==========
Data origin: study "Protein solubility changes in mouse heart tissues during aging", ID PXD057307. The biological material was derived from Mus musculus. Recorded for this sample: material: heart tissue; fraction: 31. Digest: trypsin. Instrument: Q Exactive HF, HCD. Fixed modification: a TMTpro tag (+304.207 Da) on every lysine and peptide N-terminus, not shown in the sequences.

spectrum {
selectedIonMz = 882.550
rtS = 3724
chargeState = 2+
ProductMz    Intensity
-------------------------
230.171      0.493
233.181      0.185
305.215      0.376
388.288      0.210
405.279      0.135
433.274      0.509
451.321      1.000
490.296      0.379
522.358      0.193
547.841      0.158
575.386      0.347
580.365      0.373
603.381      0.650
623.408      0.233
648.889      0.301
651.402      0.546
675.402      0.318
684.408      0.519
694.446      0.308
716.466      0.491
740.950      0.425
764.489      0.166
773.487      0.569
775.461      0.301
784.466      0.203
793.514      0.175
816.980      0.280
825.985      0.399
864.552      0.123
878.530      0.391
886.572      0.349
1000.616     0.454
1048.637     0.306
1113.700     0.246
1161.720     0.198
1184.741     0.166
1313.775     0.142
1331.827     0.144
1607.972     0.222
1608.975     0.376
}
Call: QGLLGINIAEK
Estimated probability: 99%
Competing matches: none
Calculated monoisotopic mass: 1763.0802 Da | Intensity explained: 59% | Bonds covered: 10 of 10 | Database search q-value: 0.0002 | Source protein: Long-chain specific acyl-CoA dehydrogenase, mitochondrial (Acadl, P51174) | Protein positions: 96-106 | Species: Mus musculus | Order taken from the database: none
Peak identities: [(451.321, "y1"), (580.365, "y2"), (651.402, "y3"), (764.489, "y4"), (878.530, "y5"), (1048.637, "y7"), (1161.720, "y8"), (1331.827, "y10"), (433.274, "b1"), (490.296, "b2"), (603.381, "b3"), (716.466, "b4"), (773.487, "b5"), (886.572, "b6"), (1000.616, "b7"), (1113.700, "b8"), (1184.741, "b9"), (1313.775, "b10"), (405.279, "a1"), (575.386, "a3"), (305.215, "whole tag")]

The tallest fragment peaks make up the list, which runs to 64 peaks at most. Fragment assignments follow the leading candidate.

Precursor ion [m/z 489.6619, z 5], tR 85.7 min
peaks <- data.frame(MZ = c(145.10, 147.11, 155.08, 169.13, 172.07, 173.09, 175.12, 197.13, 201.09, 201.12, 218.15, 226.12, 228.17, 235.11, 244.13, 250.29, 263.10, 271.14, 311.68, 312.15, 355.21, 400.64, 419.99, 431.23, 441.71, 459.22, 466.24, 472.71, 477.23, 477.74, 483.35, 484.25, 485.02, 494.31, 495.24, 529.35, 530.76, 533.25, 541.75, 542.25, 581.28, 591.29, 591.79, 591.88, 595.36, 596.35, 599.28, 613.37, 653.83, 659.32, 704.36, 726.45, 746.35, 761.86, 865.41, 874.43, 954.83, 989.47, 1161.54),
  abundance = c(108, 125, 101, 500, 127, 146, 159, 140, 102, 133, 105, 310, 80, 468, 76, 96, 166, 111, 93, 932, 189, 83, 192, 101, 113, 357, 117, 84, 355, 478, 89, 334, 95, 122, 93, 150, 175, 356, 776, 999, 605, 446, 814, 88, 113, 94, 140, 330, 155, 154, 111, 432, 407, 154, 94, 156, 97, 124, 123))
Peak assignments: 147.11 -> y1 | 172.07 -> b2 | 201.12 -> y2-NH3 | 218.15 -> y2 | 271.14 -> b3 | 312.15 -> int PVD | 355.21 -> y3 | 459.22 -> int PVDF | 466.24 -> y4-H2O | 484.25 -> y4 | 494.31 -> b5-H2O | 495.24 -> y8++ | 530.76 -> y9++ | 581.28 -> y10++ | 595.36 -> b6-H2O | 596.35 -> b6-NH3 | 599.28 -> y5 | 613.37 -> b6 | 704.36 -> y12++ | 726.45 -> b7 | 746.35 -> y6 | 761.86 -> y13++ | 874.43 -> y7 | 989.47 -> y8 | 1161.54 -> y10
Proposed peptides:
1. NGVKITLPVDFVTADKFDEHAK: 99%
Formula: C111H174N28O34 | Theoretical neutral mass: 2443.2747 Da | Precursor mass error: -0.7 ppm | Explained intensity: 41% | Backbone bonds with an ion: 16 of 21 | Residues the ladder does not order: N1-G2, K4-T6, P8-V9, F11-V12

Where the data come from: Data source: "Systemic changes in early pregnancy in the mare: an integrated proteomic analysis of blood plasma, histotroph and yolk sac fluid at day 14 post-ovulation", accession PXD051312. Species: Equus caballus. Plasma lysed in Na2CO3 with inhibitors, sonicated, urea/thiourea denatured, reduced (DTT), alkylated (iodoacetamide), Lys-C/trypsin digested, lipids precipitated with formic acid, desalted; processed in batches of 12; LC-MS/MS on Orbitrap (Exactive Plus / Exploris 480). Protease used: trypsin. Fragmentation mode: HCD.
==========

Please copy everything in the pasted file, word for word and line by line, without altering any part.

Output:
Data origin: study "Protein solubility changes in mouse heart tissues during aging", ID PXD057307. The biological material was derived from Mus musculus. Recorded for this sample: material: heart tissue; fraction: 31. Digest: trypsin. Instrument: Q Exactive HF, HCD. Fixed modification: a TMTpro tag (+304.207 Da) on every lysine and peptide N-terminus, not shown in the sequences.

spectrum {
selectedIonMz = 882.550
rtS = 3724
chargeState = 2+
ProductMz    Intensity
-------------------------
230.171      0.493
233.181      0.185
305.215      0.376
388.288      0.210
405.279      0.135
433.274      0.509
451.321      1.000
490.296      0.379
522.358      0.193
547.841      0.158
575.386      0.347
580.365      0.373
603.381      0.650
623.408      0.233
648.889      0.301
651.402      0.546
675.402      0.318
684.408      0.519
694.446      0.308
716.466      0.491
740.950      0.425
764.489      0.166
773.487      0.569
775.461      0.301
784.466      0.203
793.514      0.175
816.980      0.280
825.985      0.399
864.552      0.123
878.530      0.391
886.572      0.349
1000.616     0.454
1048.637     0.306
1113.700     0.246
1161.720     0.198
1184.741     0.166
1313.775     0.142
1331.827     0.144
1607.972     0.222
1608.975     0.376
}
Call: QGLLGINIAEK
Estimated probability: 99%
Competing matches: none
Calculated monoisotopic mass: 1763.0802 Da | Intensity explained: 59% | Bonds covered: 10 of 10 | Database search q-value: 0.0002 | Source protein: Long-chain specific acyl-CoA dehydrogenase, mitochondrial (Acadl, P51174) | Protein positions: 96-106 | Species: Mus musculus | Order taken from the database: none
Peak identities: [(451.321, "y1"), (580.365, "y2"), (651.402, "y3"), (764.489, "y4"), (878.530, "y5"), (1048.637, "y7"), (1161.720, "y8"), (1331.827, "y10"), (433.274, "b1"), (490.296, "b2"), (603.381, "b3"), (716.466, "b4"), (773.487, "b5"), (886.572, "b6"), (1000.616, "b7"), (1113.700, "b8"), (1184.741, "b9"), (1313.775, "b10"), (405.279, "a1"), (575.386, "a3"), (305.215, "whole tag")]

The tallest fragment peaks make up the list, which runs to 64 peaks at most. Fragment assignments follow the leading candidate.

Precursor ion [m/z 489.6619, z 5], tR 85.7 min
peaks <- data.frame(MZ = c(145.10, 147.11, 155.08, 169.13, 172.07, 173.09, 175.12, 197.13, 201.09, 201.12, 218.15, 226.12, 228.17, 235.11, 244.13, 250.29, 263.10, 271.14, 311.68, 312.15, 355.21, 400.64, 419.99, 431.23, 441.71, 459.22, 466.24, 472.71, 477.23, 477.74, 483.35, 484.25, 485.02, 494.31, 495.24, 529.35, 530.76, 533.25, 541.75, 542.25, 581.28, 591.29, 591.79, 591.88, 595.36, 596.35, 599.28, 613.37, 653.83, 659.32, 704.36, 726.45, 746.35, 761.86, 865.41, 874.43, 954.83, 989.47, 1161.54),
  abundance = c(108, 125, 101, 500, 127, 146, 159, 140, 102, 133, 105, 310, 80, 468, 76, 96, 166, 111, 93, 932, 189, 83, 192, 101, 113, 357, 117, 84, 355, 478, 89, 334, 95, 122, 93, 150, 175, 356, 776, 999, 605, 446, 814, 88, 113, 94, 140, 330, 155, 154, 111, 432, 407, 154, 94, 156, 97, 124, 123))
Peak assignments: 147.11 -> y1 | 172.07 -> b2 | 201.12 -> y2-NH3 | 218.15 -> y2 | 271.14 -> b3 | 312.15 -> int PVD | 355.21 -> y3 | 459.22 -> int PVDF | 466.24 -> y4-H2O | 484.25 -> y4 | 494.31 -> b5-H2O | 495.24 -> y8++ | 530.76 -> y9++ | 581.28 -> y10++ | 595.36 -> b6-H2O | 596.35 -> b6-NH3 | 599.28 -> y5 | 613.37 -> b6 | 704.36 -> y12++ | 726.45 -> b7 | 746.35 -> y6 | 761.86 -> y13++ | 874.43 -> y7 | 989.47 -> y8 | 1161.54 -> y10
Proposed peptides:
1. NGVKITLPVDFVTADKFDEHAK: 99%
Formula: C111H174N28O34 | Theoretical neutral mass: 2443.2747 Da | Precursor mass error: -0.7 ppm | Explained intensity: 41% | Backbone bonds with an ion: 16 of 21 | Residues the ladder does not order: N1-G2, K4-T6, P8-V9, F11-V12

Where the data come from: Data source: "Systemic changes in early pregnancy in the mare: an integrated proteomic analysis of blood plasma, histotroph and yolk sac fluid at day 14 post-ovulation", accession PXD051312. Species: Equus caballus. Plasma lysed in Na2CO3 with inhibitors, sonicated, urea/thiourea denatured, reduced (DTT), alkylated (iodoacetamide), Lys-C/trypsin digested, lipids precipitated with formic acid, desalted; processed in batches of 12; LC-MS/MS on Orbitrap (Exactive Plus / Exploris 480). Protease used: trypsin. Fragmentation mode: HCD.